To conclude, with demand back up in the USA and new markets being forged internationally, the future for the truck crane segment looks positive.
Tadano straight boom loader
In 2018 Japanese crane manufacturer Tadano launched its largest loader crane to date aimed, initially, at markets in the Middle East and Southeast Asia.
The TM-ZX1505 straight boom loader crane has a capacity of 15 tonnes at 2.0 metres and its maximum boom length is 18.5 m. Maximum load radius is 18.07 m and it reaches a maximum lifting height of approximately 20 m.
According to Tadano, the crane was developed in response to demand from the oil industry in the Middle East and in Southeast Asia for a crane with high work capabilities and a focus on safety.
It has a heptagonal (seven-sided) boom made of high tensile steel. This means it has high rigidity and resistance to lateral deflection, said Tadano. It has rear outriggers for greater stability.
The TM-ZX1505 comes with Tadano’s Automatic Moment Limiter (AML) to monitor crane work safety as standard. AML provides a ‘strength monitoring’ function, which prevents crane overloading, and a ‘stability monitoring’ function, which prevents the crane from falling over, Tadano outlined. Because the crane automatically detects the jack reaction force, a safe maximum working capacity is ensured while the vehicle’s stability changes with the loading and unloading of the truck bed, the company elaborated.
Other attributes of the crane include a digital operator display which shows actual and rated loads, a central control panel, a working height limiter, a ‘Hook-In’ system, which enables the hook block to be stowed by flicking a switch, and an anti-two-block device that prevents the boom and hook block from coming into contact with each other during winching.
An optional remote control, with a large screen and a power-saving colour LCD display, has a feature that enables speed adjustment to suit particular operations and an emergency stop switch, in addition to displaying actual load, rated load, and moment load ratio.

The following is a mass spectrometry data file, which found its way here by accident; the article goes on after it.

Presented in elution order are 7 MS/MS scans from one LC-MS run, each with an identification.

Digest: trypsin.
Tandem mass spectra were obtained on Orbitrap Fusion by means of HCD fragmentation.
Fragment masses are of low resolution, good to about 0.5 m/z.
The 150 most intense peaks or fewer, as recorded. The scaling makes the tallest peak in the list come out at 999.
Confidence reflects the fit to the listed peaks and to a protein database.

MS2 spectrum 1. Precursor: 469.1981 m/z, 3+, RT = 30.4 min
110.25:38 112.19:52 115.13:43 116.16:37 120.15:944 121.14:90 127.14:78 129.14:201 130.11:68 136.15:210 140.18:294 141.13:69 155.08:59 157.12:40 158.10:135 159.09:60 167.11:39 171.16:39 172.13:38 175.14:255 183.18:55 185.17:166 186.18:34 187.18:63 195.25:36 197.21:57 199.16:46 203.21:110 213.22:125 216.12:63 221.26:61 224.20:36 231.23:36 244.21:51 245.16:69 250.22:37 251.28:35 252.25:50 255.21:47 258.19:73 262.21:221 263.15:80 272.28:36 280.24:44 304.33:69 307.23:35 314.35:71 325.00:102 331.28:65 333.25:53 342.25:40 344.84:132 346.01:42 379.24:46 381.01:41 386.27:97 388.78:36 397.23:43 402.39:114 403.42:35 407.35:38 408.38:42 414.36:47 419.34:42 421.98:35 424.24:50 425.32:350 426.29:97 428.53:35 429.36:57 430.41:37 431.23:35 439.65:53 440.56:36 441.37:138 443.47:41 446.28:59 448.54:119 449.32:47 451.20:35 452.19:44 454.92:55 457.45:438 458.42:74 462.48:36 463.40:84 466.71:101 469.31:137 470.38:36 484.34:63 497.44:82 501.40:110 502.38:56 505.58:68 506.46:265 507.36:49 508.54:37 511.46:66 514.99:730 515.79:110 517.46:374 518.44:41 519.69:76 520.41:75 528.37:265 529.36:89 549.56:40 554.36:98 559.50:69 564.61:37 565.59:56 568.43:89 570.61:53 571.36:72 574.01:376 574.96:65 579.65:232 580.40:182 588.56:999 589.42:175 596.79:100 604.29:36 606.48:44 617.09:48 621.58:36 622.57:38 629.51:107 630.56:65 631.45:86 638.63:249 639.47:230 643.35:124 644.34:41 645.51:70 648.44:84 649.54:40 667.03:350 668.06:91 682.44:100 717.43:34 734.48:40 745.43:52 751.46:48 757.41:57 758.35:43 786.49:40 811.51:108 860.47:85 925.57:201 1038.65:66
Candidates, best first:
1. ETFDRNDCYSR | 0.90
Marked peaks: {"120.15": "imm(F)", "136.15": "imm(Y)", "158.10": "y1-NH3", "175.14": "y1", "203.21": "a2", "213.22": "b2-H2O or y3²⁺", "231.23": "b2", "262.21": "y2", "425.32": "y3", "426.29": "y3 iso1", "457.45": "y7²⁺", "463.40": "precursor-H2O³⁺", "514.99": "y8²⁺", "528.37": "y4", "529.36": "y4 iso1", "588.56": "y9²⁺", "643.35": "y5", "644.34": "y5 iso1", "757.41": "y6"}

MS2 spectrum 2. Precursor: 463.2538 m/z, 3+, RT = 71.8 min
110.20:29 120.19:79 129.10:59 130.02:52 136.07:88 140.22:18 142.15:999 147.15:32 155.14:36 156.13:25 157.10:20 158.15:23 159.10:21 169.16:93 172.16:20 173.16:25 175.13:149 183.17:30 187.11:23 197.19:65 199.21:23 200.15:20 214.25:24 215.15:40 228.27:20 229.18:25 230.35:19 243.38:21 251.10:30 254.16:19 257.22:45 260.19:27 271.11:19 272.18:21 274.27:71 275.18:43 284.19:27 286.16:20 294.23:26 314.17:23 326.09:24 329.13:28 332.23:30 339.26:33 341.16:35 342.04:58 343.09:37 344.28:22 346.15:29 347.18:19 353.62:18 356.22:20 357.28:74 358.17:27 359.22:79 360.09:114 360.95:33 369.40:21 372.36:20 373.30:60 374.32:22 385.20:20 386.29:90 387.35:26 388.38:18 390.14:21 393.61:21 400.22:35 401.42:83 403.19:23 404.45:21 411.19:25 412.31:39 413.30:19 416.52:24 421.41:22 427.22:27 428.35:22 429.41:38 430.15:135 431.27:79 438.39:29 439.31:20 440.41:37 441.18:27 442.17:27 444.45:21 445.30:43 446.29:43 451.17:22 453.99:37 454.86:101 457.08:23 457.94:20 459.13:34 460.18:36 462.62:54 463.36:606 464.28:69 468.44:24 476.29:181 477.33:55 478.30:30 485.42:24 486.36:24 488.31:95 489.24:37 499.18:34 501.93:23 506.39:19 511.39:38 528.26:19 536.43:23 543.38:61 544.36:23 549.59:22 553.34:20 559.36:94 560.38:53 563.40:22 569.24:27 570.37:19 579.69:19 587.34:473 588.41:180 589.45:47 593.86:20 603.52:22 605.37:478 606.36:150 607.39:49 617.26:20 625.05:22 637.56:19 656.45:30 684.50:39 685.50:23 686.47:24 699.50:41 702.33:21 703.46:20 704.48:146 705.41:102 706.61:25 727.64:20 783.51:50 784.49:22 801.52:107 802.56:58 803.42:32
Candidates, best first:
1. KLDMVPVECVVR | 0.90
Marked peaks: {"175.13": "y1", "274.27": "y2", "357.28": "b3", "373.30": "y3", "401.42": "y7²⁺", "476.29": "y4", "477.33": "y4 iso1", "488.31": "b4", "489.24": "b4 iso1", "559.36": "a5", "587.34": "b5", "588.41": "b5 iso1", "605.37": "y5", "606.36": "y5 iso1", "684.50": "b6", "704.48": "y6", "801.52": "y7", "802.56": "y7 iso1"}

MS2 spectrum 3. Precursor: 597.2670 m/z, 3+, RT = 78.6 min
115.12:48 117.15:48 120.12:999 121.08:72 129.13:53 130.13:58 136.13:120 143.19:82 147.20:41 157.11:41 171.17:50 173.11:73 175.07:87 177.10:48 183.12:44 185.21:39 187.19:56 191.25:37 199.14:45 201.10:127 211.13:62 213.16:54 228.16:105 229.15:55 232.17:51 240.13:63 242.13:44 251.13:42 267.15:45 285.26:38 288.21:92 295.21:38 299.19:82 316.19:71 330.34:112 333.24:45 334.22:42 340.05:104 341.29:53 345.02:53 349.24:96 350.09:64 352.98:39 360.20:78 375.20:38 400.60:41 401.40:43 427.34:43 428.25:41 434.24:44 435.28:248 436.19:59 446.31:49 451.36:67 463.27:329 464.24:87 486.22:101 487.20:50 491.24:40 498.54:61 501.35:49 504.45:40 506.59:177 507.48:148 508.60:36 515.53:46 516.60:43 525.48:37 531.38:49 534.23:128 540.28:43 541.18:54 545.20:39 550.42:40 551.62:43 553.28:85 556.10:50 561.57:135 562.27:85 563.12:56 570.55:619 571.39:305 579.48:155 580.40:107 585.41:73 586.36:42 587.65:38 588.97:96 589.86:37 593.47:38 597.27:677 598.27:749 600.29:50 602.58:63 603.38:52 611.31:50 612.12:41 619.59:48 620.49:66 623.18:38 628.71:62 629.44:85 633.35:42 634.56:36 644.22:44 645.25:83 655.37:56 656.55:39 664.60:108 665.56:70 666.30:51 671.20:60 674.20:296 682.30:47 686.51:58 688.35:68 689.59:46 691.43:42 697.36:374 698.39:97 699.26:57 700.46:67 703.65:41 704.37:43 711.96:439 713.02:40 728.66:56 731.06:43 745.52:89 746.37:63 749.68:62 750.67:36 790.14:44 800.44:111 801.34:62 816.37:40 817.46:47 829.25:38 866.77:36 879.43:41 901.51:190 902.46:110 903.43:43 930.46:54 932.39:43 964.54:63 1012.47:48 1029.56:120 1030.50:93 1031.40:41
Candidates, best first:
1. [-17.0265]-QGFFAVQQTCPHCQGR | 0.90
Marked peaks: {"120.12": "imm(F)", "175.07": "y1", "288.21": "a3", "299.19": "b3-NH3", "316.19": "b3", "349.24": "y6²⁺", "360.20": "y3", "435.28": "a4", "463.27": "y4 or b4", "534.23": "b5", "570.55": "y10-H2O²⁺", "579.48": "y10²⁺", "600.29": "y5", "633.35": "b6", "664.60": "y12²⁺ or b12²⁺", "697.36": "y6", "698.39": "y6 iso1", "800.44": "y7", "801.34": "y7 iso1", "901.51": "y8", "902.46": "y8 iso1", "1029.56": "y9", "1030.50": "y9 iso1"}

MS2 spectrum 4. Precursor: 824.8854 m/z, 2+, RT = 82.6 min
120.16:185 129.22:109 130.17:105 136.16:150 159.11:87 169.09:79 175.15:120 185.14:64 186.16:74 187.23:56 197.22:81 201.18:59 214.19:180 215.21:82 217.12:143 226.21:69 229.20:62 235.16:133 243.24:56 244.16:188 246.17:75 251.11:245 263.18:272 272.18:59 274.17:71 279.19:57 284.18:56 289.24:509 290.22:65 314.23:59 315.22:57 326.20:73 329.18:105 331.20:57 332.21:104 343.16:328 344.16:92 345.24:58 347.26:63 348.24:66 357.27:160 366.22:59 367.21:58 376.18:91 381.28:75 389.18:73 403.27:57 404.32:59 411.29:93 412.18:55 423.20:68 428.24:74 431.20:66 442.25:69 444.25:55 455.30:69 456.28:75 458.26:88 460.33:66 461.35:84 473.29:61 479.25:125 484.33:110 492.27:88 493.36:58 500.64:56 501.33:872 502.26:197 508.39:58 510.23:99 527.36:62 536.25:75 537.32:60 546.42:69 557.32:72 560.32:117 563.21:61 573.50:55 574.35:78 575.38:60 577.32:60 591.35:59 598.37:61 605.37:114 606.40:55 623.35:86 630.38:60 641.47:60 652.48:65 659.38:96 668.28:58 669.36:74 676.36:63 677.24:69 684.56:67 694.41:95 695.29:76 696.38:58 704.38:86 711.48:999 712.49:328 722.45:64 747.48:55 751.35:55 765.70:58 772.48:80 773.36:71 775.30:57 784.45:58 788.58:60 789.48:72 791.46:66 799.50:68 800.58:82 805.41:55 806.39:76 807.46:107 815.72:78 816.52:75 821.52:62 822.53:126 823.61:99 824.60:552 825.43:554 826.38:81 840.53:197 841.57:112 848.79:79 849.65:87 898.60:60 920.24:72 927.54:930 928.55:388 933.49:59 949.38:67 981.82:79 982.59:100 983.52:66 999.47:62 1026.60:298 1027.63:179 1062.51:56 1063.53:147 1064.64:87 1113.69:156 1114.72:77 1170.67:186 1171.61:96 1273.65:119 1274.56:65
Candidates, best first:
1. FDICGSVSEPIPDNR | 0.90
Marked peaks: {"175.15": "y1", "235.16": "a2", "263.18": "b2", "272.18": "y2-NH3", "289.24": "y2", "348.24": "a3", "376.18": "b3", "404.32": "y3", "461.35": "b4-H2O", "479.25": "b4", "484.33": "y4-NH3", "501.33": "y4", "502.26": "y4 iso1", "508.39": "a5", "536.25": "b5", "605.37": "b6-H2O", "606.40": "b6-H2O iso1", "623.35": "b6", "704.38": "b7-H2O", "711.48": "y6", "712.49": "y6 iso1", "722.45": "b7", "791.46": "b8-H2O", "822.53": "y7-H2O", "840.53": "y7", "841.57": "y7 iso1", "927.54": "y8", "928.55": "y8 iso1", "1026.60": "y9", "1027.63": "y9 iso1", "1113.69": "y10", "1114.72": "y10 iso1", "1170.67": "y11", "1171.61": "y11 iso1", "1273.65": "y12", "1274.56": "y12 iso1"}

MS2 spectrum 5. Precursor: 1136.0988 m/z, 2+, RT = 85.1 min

The new “load weight” function calculates and displays load weight during loading and unloading, enabling work progress and the load weight on the vehicle to be checked. This also prevents overloading, said Tadano. These features contribute to the safety of the crane while both working and travelling, said Tadano.
Tadano is also looking to promote its GT-750EL truck crane, along with other crane models and types, at the forthcoming Bauma show, to be held in Munich in April 2019. Tadano will run a bus from the showground to the factory in Lauf an der Pegnitz every day of the show except Saturday and Sunday. Visitors will have the opportunity to test the cranes.
Tandem lift for truck-mounted telescopic cranes
Wuppertal, Germany-headquartered crane rental firm Neeb used two of its 60 tonne capacity Liebherr LTF 1060-4.1 truck-mounted telescopic cranes for a tandem hoist of two old trains. The job was for WSW Mobil, the operating company behind the famous Wuppertal suspension railway.
The cranes lifted the trains off the rails and placed them onto a low loader before lifting them again, suspending them from a specially constructed frame built by Wuppertal company Knipex.